In a new exhibition, the artist returns to the subject of his latest movie and explores the connections between two seemingly separate parts of his career.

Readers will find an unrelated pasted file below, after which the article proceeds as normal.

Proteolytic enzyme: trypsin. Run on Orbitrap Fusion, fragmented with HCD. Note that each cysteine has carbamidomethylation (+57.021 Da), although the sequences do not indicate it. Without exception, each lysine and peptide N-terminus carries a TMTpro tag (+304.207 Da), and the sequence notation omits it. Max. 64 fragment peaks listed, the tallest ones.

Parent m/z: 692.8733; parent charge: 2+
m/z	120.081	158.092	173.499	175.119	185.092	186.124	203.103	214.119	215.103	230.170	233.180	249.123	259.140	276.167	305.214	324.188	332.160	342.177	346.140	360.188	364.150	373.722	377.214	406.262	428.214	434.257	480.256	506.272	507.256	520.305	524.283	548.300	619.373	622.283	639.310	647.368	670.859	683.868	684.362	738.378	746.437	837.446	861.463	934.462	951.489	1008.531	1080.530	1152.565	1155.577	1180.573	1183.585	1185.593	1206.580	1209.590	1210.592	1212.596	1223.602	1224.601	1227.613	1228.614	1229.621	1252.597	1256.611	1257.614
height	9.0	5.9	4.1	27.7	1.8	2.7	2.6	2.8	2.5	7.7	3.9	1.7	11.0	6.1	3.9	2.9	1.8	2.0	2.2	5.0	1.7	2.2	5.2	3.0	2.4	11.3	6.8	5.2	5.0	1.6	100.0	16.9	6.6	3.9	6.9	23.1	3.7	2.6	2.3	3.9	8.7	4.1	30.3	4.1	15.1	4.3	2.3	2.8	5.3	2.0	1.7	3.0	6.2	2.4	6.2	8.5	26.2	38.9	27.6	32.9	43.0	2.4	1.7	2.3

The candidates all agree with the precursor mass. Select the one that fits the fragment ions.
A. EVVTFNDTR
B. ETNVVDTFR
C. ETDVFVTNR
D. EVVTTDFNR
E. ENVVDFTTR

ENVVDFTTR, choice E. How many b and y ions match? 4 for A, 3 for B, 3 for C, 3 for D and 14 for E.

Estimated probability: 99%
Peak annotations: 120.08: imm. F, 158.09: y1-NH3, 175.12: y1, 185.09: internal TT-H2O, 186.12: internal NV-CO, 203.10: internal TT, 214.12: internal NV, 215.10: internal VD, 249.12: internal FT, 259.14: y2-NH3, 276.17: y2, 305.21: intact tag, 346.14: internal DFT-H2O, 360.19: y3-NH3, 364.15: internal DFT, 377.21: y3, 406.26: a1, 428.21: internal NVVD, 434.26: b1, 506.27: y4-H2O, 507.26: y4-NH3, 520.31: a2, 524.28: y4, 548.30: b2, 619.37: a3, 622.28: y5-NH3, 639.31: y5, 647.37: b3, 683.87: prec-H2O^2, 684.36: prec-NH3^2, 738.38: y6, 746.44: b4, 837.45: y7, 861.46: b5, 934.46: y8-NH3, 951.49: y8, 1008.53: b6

Painting and filmmaking are related mediums, but there is a relatively small canon of good films about painters. These are, by my own, probably highly debatable, count: Kenji Mizoguchi’s Utamaro and His Five Women (1946), Vincente Minnelli’s Lust for Life (1956), John Huston’s Moulin Rouge (1952), Andrei Tarkovsky’s Andrei Rublev (1969), Peter Greenaway’s The Draughtsman’s Contract (1982), Jacque Rivette’s La Belle Noiseuse (1990), Ed Harris’s Pollock (2000), Julie Taymor’s Frida (2002), Mike Leigh’s Mr. Turner (2014), Florian Henckel von Donnersmarck’s Never Look Away (2018) — and two movies by Julian Schnabel, who is the only director on the list who can also claim to have made a pretty decent living as a painter. His first film, 1996’s Basquiat, is about his former contemporary Jean-Michel Basquiat, and is part biopic (the title character is played by the great Jeffrey Wright), part artistic treatise and almost as much about Schnabel, who actually painted the imitations of Basquiat works that appear in the film himself (he refers to them now as “props”) and shot various scenes inside his own New York City home. His second and superior film about a painter, 2018’s At Eternity’s Gate, is an existential portrait of Vincent van Gogh — played by Willem Dafoe — that illustrates the contrast between his pained final days and his outsize influence.